WHEN POLITICIANS from left and right scratch, bite, poke each other in the eye and play dirty Americans have learned to shrug, shake their heads and mostly turn away. It’s the sad state of affairs these days among the class posing as our leaders.
But when courts and judges — the place people are supposed to turn for impartial application of the law — become eager participants in rigging the system, it no longer is politics as usual. The door to a much darker place has been opened.
Here’s what needs to be understood. The John Doe litigation in Wisconsin is about much more than dry legal arguments between prosecutors and politicians. It goes to the heart of how big money is secretly stealing democracy. And that’s why a relatively small Wisconsin investigation became a national priority for the political class.
CLEAR AWAY THE RHETORIC and these are the bottom-line issues behind the John Doe investigation: Can politicians directly solicit secret donations to so-called “independent” political groups? Can campaigns closely coordinate efforts and messages with those groups? Can politicians, their campaigns and those groups keep all of that secret from voters?
One easily can see why politicians want that advantage. It’s where the money is these days. The “independent” groups raise and spend far more money than individual campaigns. It’s a way to raise unlimited sums and to keep the names of skittish donors secret, so the public may never know who is pulling the strings. Even better if the marquee political names — the candidates themselves — can pick up the phone, call big dollar donors, and ask them to direct their money in secrecy to outside groups which then fully coordinate with the campaigns.
The legal fig leaf is mostly a distinction without a difference known as “issue advocacy” and “express advocacy.” Here’s how that works. Candidates cannot coordinate with or raise money for outside groups engaging in “express advocacy,” meaning groups whose advertising says “vote for Candidate X” or “Vote out Incumbent Y.” The “issue advocacy” groups dodge the legal trip-wire by running ads that may praise a candidate for election or, more often, absolutely trash the chosen candidate’s opponent while never coming right out and saying “vote for” or “vote against.”
A NORMAL HUMAN BEING sees right through that silly distinction. It’s a sham, a total sham, concocted by the political class. The intent is obvious. Partisan ideologues want to appear to be playing by the rules while, in reality, they are doing no such thing.
The John Doe investigation into Gov. Scott Walker’s role with outside political groups during Wisconsin’s tense recall period had the potential to place at-risk this political sham that is practiced from Atlantic to Pacific. And that explains why a complicated legal argument in Wisconsin suddenly attracted top national attorneys lavishly financed to mount challenges across several fronts, in order to stop the investigation in its tracks. The strategy was not just to defend those who might be subjects of the investigation. It was to prevent any possibility of an adverse court ruling that could have called into question — and revealed to the public — the influence of big secret money in the modern political system.
The strategy worked, mostly by placing the arguments in front of the Wisconsin Supreme Court. Several of the justices owed their seats, in considerable measure, to millions of dollars spent to support their campaigns by the very groups before the bench asking them to kill the case. Despite the Doe prosecutor’s request for those justices to step aside and recuse themselves, they refused and ordered the investigation halted.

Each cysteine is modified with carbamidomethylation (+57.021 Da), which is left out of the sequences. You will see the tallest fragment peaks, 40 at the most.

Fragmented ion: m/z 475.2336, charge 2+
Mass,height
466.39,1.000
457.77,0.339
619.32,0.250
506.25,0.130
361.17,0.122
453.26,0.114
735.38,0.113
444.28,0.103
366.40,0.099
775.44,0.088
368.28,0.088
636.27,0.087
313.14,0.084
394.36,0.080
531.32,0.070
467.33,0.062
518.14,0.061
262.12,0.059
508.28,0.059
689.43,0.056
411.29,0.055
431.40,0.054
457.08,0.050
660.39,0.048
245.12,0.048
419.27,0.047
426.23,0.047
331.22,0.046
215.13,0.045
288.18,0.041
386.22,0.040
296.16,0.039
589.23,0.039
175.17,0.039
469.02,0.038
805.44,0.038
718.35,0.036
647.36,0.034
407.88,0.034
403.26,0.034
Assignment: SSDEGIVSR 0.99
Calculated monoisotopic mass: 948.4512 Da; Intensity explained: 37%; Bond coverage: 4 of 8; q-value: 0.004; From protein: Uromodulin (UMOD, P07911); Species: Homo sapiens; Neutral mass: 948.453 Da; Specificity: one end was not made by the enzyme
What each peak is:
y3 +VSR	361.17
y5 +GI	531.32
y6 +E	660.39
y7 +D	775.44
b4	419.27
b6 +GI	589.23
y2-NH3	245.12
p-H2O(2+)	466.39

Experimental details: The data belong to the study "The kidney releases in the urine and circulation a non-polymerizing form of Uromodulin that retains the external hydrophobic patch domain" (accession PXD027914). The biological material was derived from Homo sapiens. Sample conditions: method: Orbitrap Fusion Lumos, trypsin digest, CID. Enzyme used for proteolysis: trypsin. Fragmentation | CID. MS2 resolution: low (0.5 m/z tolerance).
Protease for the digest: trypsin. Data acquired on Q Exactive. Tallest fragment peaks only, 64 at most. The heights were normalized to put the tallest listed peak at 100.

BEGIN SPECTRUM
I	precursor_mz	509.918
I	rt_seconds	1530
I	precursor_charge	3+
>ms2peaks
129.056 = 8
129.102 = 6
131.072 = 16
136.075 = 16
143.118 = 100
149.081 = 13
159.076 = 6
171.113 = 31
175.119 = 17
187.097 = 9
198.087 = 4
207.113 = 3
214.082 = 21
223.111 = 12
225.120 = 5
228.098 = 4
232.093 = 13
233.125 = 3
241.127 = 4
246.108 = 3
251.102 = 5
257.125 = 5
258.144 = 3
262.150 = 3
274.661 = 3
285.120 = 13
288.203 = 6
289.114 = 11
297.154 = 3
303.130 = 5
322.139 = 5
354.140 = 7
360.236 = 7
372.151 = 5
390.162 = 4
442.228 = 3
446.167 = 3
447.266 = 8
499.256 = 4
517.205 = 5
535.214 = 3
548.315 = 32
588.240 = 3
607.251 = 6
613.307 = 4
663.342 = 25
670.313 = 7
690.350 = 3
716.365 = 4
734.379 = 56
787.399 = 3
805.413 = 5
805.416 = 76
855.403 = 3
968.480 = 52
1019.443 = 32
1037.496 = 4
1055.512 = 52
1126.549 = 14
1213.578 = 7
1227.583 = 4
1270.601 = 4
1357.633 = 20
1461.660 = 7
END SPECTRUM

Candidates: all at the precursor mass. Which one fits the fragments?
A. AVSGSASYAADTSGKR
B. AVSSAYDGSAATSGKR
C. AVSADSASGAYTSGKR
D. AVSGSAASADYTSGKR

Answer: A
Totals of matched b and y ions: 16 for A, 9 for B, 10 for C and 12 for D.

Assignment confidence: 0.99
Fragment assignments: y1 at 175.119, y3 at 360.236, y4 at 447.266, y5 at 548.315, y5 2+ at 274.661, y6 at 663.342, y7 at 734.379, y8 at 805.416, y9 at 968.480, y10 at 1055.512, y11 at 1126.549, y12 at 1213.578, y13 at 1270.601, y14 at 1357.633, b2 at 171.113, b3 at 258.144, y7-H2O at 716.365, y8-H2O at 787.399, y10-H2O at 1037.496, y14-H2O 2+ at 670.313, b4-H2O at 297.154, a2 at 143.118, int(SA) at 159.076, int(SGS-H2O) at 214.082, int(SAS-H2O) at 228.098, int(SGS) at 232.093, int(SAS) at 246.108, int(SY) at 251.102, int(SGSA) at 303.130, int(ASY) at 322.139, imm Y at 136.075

IN THE LATEST ruling this week the same justices refused Special Prosecutor Francis Schmitz’s request for reconsideration. Then those justices took it a significant step further, asserting that Schmitz had been improperly appointed to begin with to head the investigation. Schmitz had stated he expected to appeal to the U.S. Supreme Court — in effect, getting the case out of Wisconsin’s rigged judicial system — at least in part on the basis that failure of the justices to recuse prejudiced the decision. By finding Schmitz had been improperly appointed, the tainted justices call into question his legal standing to bring a federal appeal.
In a statement, Schmitz said, “I continue to believe that the investigation was justified. The voters of Wisconsin have a right to know the identity of large donors, corporate and individual, which coordinate with campaign committees. ... (I underestimated) the power and influence special interest groups have in Wisconsin politics. ... My career in the military and as a federal prosecutor fighting violent criminals and terrorists did not fully prepare me for the tactics employed by these special interest groups.”
In other words, Schmitz found out that raw political muscle combined with big money always wins.
IS THAT THE KIND of “justice” Americans are willing to accept? This is a case that needs to be taken outside the corrupted Wisconsin judicial system where it can be argued before judges who do not owe their jobs to the fat checkbooks of anyone standing at the bar. If anyone previously had doubts, the unsolicited declaration that Schmitz was not properly appointed — setting up an argument that he is not allowed to mount an appeal — should strip the scales off blind eyes. The stained justices are all-in to block any possibility of a ruling that might drive a wedge between politicians and the secret dark money upon which they have come to depend.
The supposed distinction between “express advocacy,” “issue advocacy” and how it all comes together at the nexus of big money and politics is at stake.
The U.S. Supreme Court should sort it out, with the best interests of the people — not just partisan ideologues — in mind.